Turnaround for Children Inc., formerly the Children’s Mental Health Alliance, was founded in 2002 by Pamela Cantor, M.D. The Turnaround model emerged directly from work conducted by Dr. Cantor with the Partnership for the Recovery of New York City Schools, a consortium that assessed the impact of 9/11 on the City’s public school children. Their study found that the number of children needing mental health supports was beyond anything the City’s school system was equipped to address. Not surprisingly, the high-poverty communities that had the greatest intensity of needs were the ones that had the fewest resources. For what was clearly a systemic problem, a holistic response was indicated.
Dr. Cantor collaborated with educator Greg Greicius to create the first iteration of the Turnaround model, which infused its mental health focus with awareness of the reality of classroom conditions in high-poverty schools and the attendant trauma experienced by students. The model they developed was first piloted at P.S. 132 in Washington Heights, one of the lowest-performing elementary schools in the City. With this intervention, the school experienced rapid, measurable changes in school climate. This dramatic success captured immediate attention, and Turnaround was asked by the United Way to become lead managing partner of a public/private collaboration, Safe Schools Successful Students, piloted in six very high-need Bronx middle schools.
A 2008 evaluation of the program by American Institutes for Research (AIR) established definitively that the model supported the transformation of high-need middle schools in two key ways: connecting high-risk students to appropriate school- and community-based services to promote their adjustment and academic success, and helping schools improve their climate for teaching and learning, leading to academic gains for all students. Even for this early iteration of the Turnaround model, AIR’s report showed that schools became calmer and more productive, with fewer problem behaviors.
To date, Turnaround has refined its model through work in close to 60 schools, and major philanthropic investments by innovative funders have fueled the continuing development of the model. In 2008, the Carroll and Milton Petrie Foundation provided lead funding for a six-school program in the Bronx, now in its third year. In 2010, Turnaround launched a Washington, DC program, with lead funding from the CityBridge Foundation, and later in the year we launched our first district partnership in Orange, NJ, thanks to lead support from the David Tepper Foundation. In recognition of Turnaround’s potential impact nationally, New Profit Inc., the nation’s leading venture philanthropy organization, made a major investment in the development of Turnaround’s core capacity, as did the Carnegie Corporation of NY. In 2011, the Leona M. and Harry B. Helmsley Charitable Trust announced a $2.75 million grant to support a major new Turnaround program in two Bronx districts. Together, these investments in Turnaround are supporting the growth necessary to serve more communities in the coming years, and discussions are underway to serve locations throughout the Northeast.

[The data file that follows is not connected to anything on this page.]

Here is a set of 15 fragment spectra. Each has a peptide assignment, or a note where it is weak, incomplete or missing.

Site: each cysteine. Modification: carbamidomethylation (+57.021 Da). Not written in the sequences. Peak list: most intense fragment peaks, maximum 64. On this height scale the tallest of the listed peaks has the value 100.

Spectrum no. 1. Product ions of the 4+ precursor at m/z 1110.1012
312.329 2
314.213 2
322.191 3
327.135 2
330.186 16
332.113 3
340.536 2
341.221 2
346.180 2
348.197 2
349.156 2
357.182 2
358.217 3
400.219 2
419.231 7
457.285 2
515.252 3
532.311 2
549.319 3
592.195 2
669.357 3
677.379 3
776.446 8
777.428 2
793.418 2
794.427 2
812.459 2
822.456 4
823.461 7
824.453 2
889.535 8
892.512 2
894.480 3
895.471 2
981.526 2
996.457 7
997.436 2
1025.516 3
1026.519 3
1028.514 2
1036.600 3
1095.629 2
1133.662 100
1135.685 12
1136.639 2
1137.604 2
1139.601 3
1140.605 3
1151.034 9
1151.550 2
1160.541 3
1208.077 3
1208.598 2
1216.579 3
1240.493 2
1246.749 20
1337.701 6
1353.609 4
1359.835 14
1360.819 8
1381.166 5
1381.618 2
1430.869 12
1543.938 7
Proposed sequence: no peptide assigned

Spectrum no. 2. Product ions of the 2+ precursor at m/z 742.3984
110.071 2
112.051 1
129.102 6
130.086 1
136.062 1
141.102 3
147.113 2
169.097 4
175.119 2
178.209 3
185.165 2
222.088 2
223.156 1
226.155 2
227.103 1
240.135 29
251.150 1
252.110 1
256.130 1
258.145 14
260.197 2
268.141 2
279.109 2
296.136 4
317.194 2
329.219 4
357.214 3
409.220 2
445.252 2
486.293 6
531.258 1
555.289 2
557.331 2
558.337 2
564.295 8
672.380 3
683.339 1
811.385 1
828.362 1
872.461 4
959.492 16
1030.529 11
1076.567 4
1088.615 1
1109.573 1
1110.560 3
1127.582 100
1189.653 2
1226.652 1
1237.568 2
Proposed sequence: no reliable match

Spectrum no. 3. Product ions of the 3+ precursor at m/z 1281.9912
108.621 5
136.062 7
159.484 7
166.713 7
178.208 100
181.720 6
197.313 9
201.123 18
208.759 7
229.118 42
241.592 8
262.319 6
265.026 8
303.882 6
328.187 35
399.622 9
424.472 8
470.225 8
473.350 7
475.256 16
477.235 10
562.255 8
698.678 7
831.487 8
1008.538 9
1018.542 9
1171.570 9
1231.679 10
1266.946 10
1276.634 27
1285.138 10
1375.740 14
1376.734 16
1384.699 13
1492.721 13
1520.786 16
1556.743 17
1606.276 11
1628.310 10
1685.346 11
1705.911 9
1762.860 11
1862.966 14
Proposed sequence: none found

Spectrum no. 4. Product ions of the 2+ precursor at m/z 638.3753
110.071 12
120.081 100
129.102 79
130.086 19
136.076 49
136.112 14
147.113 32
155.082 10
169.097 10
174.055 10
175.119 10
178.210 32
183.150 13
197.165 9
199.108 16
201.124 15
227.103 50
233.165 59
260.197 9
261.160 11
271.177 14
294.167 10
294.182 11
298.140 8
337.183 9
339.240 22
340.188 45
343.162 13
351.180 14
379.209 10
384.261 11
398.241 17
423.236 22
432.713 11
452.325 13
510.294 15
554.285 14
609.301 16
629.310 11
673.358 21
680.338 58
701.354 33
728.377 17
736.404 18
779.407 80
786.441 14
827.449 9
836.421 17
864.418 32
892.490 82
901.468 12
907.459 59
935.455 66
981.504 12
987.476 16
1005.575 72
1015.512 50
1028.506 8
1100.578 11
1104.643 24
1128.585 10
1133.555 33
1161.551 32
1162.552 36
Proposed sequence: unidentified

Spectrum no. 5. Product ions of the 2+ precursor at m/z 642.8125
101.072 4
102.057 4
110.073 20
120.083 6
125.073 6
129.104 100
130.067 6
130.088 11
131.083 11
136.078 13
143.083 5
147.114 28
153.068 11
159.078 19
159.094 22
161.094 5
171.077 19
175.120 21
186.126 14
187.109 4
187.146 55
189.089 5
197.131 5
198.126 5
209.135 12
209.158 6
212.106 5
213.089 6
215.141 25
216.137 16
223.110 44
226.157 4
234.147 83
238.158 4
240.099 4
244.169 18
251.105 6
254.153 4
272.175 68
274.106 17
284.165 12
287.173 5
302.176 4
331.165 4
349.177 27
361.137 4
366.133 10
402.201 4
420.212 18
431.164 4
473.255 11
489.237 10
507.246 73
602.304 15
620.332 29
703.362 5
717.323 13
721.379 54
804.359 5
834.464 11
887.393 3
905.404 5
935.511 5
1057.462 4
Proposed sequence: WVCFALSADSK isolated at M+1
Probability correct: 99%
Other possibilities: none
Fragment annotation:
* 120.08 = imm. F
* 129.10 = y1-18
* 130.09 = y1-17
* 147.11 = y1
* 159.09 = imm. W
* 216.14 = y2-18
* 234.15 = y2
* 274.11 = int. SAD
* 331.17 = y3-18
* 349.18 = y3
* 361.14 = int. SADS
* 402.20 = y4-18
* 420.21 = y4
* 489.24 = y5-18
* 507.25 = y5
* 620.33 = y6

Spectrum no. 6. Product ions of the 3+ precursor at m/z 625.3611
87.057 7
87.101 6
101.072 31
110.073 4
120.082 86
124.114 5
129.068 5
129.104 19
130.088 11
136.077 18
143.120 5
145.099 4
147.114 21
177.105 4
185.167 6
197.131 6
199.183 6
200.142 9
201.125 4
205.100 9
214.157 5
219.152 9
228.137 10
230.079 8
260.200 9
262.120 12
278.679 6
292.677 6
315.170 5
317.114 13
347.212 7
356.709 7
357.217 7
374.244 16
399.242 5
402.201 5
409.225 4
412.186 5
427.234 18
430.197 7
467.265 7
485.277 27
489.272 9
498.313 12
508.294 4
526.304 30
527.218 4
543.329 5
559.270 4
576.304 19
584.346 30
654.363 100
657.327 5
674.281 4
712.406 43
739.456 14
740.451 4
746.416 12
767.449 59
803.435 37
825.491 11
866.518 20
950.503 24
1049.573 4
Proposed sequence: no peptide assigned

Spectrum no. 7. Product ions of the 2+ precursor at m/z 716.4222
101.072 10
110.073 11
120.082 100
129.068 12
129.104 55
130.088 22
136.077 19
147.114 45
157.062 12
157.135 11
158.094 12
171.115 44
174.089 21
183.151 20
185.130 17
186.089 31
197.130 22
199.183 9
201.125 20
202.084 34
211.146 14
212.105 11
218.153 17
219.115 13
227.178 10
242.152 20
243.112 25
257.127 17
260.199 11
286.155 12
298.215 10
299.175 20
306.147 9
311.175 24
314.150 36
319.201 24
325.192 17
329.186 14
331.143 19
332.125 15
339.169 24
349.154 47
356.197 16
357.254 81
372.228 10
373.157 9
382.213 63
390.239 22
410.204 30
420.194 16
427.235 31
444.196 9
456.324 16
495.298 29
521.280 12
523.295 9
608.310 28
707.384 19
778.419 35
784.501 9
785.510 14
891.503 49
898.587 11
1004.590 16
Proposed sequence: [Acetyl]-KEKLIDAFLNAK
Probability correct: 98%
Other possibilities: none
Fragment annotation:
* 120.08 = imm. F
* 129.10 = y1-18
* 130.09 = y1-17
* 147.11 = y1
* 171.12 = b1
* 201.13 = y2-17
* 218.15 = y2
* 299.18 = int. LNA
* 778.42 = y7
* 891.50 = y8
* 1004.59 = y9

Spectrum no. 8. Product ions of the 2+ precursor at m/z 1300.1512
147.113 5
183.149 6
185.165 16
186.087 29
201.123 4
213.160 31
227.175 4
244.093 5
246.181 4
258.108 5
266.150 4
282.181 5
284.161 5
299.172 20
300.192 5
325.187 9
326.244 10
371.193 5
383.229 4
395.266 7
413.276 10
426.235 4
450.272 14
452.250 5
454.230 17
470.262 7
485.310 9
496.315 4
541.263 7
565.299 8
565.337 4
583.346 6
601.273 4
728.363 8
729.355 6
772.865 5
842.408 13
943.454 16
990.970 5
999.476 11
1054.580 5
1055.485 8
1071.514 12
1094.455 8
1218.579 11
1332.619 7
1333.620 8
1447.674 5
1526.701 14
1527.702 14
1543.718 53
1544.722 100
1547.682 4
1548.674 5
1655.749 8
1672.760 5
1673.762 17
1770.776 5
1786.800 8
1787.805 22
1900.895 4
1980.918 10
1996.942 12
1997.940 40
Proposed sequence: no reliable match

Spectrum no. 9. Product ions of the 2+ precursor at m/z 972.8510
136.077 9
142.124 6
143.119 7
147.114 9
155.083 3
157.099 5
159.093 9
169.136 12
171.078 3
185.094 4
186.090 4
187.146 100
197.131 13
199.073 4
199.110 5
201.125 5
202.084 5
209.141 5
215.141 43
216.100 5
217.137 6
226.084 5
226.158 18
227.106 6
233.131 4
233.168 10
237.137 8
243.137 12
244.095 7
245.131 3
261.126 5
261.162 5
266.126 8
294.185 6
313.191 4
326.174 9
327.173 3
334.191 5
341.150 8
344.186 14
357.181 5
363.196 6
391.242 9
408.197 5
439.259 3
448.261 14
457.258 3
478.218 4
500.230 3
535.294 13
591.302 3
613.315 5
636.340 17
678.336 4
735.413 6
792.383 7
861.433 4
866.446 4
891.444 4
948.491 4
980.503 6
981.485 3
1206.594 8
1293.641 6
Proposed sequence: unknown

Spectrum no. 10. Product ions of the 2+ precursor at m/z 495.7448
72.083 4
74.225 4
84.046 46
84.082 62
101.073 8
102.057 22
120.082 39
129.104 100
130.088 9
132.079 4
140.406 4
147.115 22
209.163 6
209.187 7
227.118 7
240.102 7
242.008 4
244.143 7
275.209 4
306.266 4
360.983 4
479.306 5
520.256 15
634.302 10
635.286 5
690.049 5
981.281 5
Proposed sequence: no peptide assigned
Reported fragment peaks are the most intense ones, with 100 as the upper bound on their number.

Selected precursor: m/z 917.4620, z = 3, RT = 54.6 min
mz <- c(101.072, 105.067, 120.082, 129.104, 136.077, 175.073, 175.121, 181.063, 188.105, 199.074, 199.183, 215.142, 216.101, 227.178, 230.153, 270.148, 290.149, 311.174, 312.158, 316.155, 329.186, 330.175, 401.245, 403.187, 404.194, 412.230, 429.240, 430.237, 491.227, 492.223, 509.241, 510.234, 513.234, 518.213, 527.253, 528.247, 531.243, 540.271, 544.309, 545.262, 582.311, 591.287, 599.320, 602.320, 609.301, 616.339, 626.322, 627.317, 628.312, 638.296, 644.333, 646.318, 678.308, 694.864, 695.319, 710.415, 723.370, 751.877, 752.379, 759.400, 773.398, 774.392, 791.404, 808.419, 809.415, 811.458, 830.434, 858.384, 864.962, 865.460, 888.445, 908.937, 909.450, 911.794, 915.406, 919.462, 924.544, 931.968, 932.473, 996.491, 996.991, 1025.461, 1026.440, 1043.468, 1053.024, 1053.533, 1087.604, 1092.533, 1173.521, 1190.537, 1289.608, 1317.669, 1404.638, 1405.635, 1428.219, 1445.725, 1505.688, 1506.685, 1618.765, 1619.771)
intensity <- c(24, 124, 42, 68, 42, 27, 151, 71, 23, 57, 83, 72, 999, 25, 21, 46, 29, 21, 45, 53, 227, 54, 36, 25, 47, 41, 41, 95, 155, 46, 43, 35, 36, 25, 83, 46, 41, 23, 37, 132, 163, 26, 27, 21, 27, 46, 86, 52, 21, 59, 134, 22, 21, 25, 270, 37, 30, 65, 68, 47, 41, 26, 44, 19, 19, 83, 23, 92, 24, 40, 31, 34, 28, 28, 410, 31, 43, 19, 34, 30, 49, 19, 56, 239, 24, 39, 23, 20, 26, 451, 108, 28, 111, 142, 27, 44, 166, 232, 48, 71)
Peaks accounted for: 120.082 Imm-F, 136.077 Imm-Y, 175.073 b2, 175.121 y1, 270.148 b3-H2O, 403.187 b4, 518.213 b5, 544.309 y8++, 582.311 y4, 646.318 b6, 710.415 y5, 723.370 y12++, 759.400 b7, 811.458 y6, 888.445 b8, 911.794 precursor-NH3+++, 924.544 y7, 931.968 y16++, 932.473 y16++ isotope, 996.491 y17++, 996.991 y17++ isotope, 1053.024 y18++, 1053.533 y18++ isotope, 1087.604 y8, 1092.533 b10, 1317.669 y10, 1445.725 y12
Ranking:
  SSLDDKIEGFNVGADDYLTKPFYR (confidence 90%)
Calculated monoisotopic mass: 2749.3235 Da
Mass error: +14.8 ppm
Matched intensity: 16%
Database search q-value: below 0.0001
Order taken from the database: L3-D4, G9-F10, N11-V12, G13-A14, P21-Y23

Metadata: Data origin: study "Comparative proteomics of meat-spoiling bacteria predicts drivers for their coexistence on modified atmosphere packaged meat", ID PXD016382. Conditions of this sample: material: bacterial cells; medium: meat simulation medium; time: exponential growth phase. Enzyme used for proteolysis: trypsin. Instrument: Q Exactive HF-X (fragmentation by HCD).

As these positive developments draw the attention of policymakers, Turnaround is developing a presence in policy arenas. In August 2010, Dr. Cantor was one of five presenters invited to speak at the Aspen Institute Congressional Retreat on Education Reform, which led to her appearance before the House Education and Appropriations Committees to offer insight as they prepare to revise the Elementary and Secondary Education Act (ESEA). Additional conversations with Congressional and US Department of Education staff are centered around finding ways to use existing funding to incentivize the use of public dollars to improve school culture, support effective professional development, and increase the capacities of schools to provide academic and non-academic support services to students.
Turnaround is playing an increasingly important role highlighting an under-recognized piece of the reform puzzle—the skills and practices that enable schools to successfully overcome the obstacles that poverty presents to learning. Our intervention model emphasizes the importance of a whole school approach, in which every adult in the school is committed to and accountable for the successful development and learning of all children in the school, and prepared with the skills and tools they need.